Ivan Krstić provided a computer security primer with some interesting historical context when he introduced the Mac App Sandbox in 2011. I learned these important concepts when I started writing web software in 1995 with the Shockwave player, but I’ve never seen as clear an overview as in the first 20 minutes of this talk.

Here are some highlights:

unfortunate-assumption

history-of-assumptions

We are conditioning our users to ignore our security messages…

if-you-are-explaining-you-are-losing

What if we took this approach with car airbags?

security-ui-airbag-analogy

The root problem is one of “ambient privilege.” Just because of the person who happened to run a program, we give that program all of the privileges we would give to the person. However, no human can understand and review all of the lines of code that we execute every day.

We are building complex systems, which always have vulnerabilities.

Complexity is growing, and there is no limit on the kind of damage an exploit can do. From cars to fighter planes, the amount of code we are putting into our vehicles has increased dramatically over time.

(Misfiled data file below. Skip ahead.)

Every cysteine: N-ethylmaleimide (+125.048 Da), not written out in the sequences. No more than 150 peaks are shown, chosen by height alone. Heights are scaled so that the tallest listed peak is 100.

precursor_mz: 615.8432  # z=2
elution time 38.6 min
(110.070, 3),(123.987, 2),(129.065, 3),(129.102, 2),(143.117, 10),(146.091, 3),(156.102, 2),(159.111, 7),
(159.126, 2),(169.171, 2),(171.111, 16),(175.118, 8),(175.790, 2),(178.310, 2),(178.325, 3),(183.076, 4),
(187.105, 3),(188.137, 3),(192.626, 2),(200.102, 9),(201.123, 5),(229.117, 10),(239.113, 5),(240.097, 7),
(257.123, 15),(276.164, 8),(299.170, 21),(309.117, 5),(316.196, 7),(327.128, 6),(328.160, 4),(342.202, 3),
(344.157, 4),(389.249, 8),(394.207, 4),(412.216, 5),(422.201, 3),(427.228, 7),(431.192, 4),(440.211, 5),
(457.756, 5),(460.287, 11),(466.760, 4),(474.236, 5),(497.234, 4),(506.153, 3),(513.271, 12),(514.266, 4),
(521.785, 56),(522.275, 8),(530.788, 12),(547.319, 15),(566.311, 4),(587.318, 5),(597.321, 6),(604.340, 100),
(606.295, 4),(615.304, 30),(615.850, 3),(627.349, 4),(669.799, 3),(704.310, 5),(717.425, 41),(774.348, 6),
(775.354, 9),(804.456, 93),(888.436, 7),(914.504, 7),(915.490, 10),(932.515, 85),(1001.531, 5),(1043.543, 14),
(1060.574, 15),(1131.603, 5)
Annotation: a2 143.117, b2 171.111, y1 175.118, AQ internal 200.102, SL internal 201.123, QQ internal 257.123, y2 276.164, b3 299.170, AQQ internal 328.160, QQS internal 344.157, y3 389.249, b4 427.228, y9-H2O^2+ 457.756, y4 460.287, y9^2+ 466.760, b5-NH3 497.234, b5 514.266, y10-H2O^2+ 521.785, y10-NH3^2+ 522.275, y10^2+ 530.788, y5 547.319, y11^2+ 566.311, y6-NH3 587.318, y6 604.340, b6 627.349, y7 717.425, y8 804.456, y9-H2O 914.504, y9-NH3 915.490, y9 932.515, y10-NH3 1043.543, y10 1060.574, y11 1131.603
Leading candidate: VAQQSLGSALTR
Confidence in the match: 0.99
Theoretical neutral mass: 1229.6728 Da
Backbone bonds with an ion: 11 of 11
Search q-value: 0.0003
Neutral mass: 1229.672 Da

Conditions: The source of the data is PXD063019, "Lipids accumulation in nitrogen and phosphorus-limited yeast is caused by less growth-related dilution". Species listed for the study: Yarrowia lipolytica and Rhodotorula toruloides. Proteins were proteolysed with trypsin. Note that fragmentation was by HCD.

vehicle-loc

100M lines of code in a car today….

car-loc

what-works

Mostly, the Mac App Sandbox introduces ideas that the Web Browser introduced in 1993, Shockwave in 1995 with a full program language, then with JavaScript running in its own sandbox a couple of years later. There are some new ideas, of course. One that I particularly like is the notion of leveraging the File Open dialog to capture a user’s intent and seamless allow selective file access only to those files that the user chooses to open.

We need more creative and thoughtful user experience design that allows humans to safely interact with a complex world.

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